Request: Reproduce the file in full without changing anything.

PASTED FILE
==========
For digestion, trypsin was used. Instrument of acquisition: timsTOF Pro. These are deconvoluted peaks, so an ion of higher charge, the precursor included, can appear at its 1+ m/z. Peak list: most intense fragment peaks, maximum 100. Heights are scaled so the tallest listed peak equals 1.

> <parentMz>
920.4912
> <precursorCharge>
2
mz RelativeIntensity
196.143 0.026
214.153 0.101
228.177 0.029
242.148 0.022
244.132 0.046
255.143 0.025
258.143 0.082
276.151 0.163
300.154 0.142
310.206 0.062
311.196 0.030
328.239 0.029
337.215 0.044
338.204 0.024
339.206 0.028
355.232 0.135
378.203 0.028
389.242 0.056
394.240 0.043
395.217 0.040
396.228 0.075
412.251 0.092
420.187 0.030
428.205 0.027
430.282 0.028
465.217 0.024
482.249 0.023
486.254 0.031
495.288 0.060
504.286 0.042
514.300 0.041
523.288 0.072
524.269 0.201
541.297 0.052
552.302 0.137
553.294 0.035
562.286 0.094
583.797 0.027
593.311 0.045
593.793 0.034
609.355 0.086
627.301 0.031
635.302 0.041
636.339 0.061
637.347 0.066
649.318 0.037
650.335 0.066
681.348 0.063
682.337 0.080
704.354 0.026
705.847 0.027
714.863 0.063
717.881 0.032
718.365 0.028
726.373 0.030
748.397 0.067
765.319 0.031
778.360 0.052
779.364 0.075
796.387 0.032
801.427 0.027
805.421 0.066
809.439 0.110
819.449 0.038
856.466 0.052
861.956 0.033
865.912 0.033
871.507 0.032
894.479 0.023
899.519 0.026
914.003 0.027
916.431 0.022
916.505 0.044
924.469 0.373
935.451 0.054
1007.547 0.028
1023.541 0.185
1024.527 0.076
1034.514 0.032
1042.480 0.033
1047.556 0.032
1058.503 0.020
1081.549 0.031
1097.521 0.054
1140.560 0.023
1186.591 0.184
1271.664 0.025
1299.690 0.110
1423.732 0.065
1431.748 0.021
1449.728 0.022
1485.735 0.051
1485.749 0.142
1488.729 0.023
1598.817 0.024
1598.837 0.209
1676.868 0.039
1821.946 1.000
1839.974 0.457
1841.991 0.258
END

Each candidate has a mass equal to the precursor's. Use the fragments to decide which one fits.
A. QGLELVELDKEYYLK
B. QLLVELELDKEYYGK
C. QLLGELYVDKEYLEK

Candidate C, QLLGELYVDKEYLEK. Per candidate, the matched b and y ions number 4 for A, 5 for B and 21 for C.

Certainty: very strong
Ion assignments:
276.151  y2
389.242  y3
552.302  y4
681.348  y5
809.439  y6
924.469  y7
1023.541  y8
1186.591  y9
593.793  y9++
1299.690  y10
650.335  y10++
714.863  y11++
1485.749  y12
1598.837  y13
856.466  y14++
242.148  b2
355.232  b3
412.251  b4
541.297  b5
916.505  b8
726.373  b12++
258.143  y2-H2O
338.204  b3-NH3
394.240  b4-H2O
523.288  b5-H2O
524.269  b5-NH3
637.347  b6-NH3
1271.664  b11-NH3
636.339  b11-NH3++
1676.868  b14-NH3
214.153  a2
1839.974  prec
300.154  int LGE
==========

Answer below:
For digestion, trypsin was used. Instrument of acquisition: timsTOF Pro. These are deconvoluted peaks, so an ion of higher charge, the precursor included, can appear at its 1+ m/z. Peak list: most intense fragment peaks, maximum 100. Heights are scaled so the tallest listed peak equals 1.

> <parentMz>
920.4912
> <precursorCharge>
2
mz RelativeIntensity
196.143 0.026
214.153 0.101
228.177 0.029
242.148 0.022
244.132 0.046
255.143 0.025
258.143 0.082
276.151 0.163
300.154 0.142
310.206 0.062
311.196 0.030
328.239 0.029
337.215 0.044
338.204 0.024
339.206 0.028
355.232 0.135
378.203 0.028
389.242 0.056
394.240 0.043
395.217 0.040
396.228 0.075
412.251 0.092
420.187 0.030
428.205 0.027
430.282 0.028
465.217 0.024
482.249 0.023
486.254 0.031
495.288 0.060
504.286 0.042
514.300 0.041
523.288 0.072
524.269 0.201
541.297 0.052
552.302 0.137
553.294 0.035
562.286 0.094
583.797 0.027
593.311 0.045
593.793 0.034
609.355 0.086
627.301 0.031
635.302 0.041
636.339 0.061
637.347 0.066
649.318 0.037
650.335 0.066
681.348 0.063
682.337 0.080
704.354 0.026
705.847 0.027
714.863 0.063
717.881 0.032
718.365 0.028
726.373 0.030
748.397 0.067
765.319 0.031
778.360 0.052
779.364 0.075
796.387 0.032
801.427 0.027
805.421 0.066
809.439 0.110
819.449 0.038
856.466 0.052
861.956 0.033
865.912 0.033
871.507 0.032
894.479 0.023
899.519 0.026
914.003 0.027
916.431 0.022
916.505 0.044
924.469 0.373
935.451 0.054
1007.547 0.028
1023.541 0.185
1024.527 0.076
1034.514 0.032
1042.480 0.033
1047.556 0.032
1058.503 0.020
1081.549 0.031
1097.521 0.054
1140.560 0.023
1186.591 0.184
1271.664 0.025
1299.690 0.110
1423.732 0.065
1431.748 0.021
1449.728 0.022
1485.735 0.051
1485.749 0.142
1488.729 0.023
1598.817 0.024
1598.837 0.209
1676.868 0.039
1821.946 1.000
1839.974 0.457
1841.991 0.258
END

Each candidate has a mass equal to the precursor's. Use the fragments to decide which one fits.
A. QGLELVELDKEYYLK
B. QLLVELELDKEYYGK
C. QLLGELYVDKEYLEK

Candidate C, QLLGELYVDKEYLEK. Per candidate, the matched b and y ions number 4 for A, 5 for B and 21 for C.

Certainty: very strong
Ion assignments:
276.151  y2
389.242  y3
552.302  y4
681.348  y5
809.439  y6
924.469  y7
1023.541  y8
1186.591  y9
593.793  y9++
1299.690  y10
650.335  y10++
714.863  y11++
1485.749  y12
1598.837  y13
856.466  y14++
242.148  b2
355.232  b3
412.251  b4
541.297  b5
916.505  b8
726.373  b12++
258.143  y2-H2O
338.204  b3-NH3
394.240  b4-H2O
523.288  b5-H2O
524.269  b5-NH3
637.347  b6-NH3
1271.664  b11-NH3
636.339  b11-NH3++
1676.868  b14-NH3
214.153  a2
1839.974  prec
300.154  int LGE